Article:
Focusing on People vs Technology in INFOSEC : Additional thoughts

Posted on July 22, 2012

This evening I came across this rather post on titled “Focusing on People vs Technology in INFOSEC” and it struck home. Everything in there I agree with. I would suggest you go and read it (link here).

I don’t want to plagiarise huge sections of the article, but am quoting fair bits of it below to introduce my own thoughts on the matter. To summarise (and paraphrase):

  • Organisations seem happier to invest in technology, such as security products, rather than in people
  • Organisations tend to have higher capital expenditure budgets rather than operational (direct expenditure)
  • There is generally a lack of people and programmes to support security technology implementations
  • There needs to be a much greater focus on people, without the right people product implementations fail

The author then goes on suggest eight steps to consider when building a security programme. These are repeated verbatim below :

  1. Focus on culture and having a fun environment for your people to work.
  2. Sending the team to security conferences and additional training events.
  3. Have a clear and concise roadmap for your team and an understanding of career advancement.
  4. Focus on building security programs first before ever investing in technology — use technology for automation.
  5. Work on automating and streamlining processes versus adding additional work on broken ones.
  6. Staff appropriately and fight for additional headcount where it is needed. Be careful on over hiring.
  7. Take time out of your day to focus on people and seeing how they are doing and if there is anything you can do.
  8. Communication. Communication. Communication… Did we say Communication?

I agree with all of the above. There are organisations who want to hire experienced people who can come straight in and do the job, who have all the experience and qualifications, but then don’t want to send them on training or want them to learn new skills. I find this to be a very short-sighted view. One of the hardest parts of setting up and running an effective information security team is finding and retaining the high calibre staff which will make it successful.

What will attract the right kinds of people? A learning environment. One where they can come in, be part of a team, have fun, learn new skills, share existing skills and knowledge while making use of these skills and taking themselves to the next level. I have always found that by encouraging people in your team, across all levels, to study, to take on new challenges and to better themselves boosts the confidence and productivity of all. I see a lot of debate around whether CISSP or CISM is the better qualification, or sometimes whether they have any value at all. That is largely irrelevant in my view. I would (and have) encourage my staff to do either. Going through the process helps the inexperienced learn new skills, and gives recognition to those who already have the skills. This is good for self-confidence and career prospects, either in the organisation or outside.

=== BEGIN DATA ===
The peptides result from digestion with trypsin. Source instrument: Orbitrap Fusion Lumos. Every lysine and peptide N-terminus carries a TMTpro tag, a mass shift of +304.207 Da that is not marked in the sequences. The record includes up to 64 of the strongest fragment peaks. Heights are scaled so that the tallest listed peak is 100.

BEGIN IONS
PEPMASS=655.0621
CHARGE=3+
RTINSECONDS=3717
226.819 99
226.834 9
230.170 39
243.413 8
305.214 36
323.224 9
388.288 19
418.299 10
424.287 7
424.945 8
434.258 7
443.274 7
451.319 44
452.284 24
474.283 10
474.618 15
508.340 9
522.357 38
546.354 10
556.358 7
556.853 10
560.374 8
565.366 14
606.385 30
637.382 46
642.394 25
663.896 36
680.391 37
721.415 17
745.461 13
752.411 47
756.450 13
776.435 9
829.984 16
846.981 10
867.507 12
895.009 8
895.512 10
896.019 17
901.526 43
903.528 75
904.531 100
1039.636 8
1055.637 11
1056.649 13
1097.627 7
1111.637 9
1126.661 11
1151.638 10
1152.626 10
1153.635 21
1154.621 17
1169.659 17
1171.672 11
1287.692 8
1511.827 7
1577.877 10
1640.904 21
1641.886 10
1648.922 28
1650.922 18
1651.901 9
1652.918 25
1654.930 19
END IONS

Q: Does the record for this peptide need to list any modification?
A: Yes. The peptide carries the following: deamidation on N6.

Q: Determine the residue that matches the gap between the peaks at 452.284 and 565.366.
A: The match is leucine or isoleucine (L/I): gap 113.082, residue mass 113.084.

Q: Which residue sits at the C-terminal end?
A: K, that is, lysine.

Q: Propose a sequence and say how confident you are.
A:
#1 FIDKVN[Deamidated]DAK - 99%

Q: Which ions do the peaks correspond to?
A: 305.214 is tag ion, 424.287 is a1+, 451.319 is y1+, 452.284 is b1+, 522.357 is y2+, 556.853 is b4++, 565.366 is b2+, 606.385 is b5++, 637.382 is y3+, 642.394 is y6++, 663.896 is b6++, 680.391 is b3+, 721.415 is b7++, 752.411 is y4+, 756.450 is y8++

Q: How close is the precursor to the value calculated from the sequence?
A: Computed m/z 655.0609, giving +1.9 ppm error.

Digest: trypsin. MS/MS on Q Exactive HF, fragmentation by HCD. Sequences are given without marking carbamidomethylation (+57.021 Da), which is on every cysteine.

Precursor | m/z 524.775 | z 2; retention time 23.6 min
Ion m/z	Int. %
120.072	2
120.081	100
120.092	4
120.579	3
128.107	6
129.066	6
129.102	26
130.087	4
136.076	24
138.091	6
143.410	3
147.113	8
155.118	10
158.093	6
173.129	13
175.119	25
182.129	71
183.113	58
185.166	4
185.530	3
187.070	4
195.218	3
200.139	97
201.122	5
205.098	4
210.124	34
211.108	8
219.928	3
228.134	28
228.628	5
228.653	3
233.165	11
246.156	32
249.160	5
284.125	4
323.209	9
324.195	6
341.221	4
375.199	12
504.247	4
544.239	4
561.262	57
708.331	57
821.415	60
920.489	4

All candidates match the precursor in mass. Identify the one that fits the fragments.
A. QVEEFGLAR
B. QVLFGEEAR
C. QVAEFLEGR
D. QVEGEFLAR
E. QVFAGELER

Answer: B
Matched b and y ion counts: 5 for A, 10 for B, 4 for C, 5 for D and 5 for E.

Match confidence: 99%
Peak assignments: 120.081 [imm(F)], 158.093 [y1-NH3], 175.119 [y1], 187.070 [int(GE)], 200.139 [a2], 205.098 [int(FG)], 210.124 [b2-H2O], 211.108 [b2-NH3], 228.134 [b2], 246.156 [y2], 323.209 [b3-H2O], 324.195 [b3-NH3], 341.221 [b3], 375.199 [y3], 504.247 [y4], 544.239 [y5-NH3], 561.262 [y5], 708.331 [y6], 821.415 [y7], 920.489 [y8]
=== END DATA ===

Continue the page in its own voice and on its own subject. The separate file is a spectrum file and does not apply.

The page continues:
I have also found that by focussing on people and teaming, people will develop loyalty, both to you as a manager and mentor, as well as to the organisation. You are more likely to retain these people longer, and reap the rewards from the investment that has been made, despite the fears that once qualified they will leave. When you have a great learning environment then people will also be attracted to come and work with and for you. Half the battle is then won.

All the grand plans in the world will come to nothing unless you have people who will work with you, support you and enable those plans to come to fruition. There are going to be times when a lot of hard work is required, but, hard work towards a known goal, where you are learning, having fun and being productive doesn’t always feel like hard work, and staff will give of their extraordinary efforts willingly. At the same time, don’t take them for granted. Small gestures can go a long way.

In all of this, technology is also important. Not so much the technology you end up implementing, but the technology you make available to the staff to experiment, play and learn with. While (mostly) any tool can get the job done, key is making sure that you know those tools intimately. When they are in production it is hard (and dangerous) to play with them, however, having a lab environment with the right hardware, software and connectivity gives the freedom for people to learn and become the best they can be. This also keeps the job fresh and rewarding. Don’t forget this when preparing the budget – even though it may appear to be an unnecessary luxury. Be prepared to debate around and defend this portion of the budget just as much as your capex, salaries and training.

@dave_rel1k (I am assuming you wrote the piece), thanks for sharing, and reinforcing for me the important aspects to focus on when building an information security team who can transform the organisation.

Cyber Defence and Network Security Africa : Cloud-based Scanning

Posted on July 16, 2012

I am speaking tomorrow (17 July 2012) at the Cyber-Defence and Network Security Africa conference ( at the Crowne Plaza in Rosebank.

Time : 12:15 Cloud-based scanning: A case study from Transnet

  • The need for a supplemental, cloud-based scanning solutions
  • Cloud based scanning: how it works, the benefits, and limitations
  • Implementation challenges and lessons learnt at Transnet

Download a copy of the presentation here : Cloud scanning

Then later in the day I will be participating in a panel discussion with the esteemed Barry Irwin and Kabuthia Riunge. Details of this listed below, should be an interesting 45m.

16:00 Panel discussion: Cyber threats over the horizon and the future of information security

  • The current threats, and how these are likely to evolve over the medium term
  • State and non-state actors and the threats each poses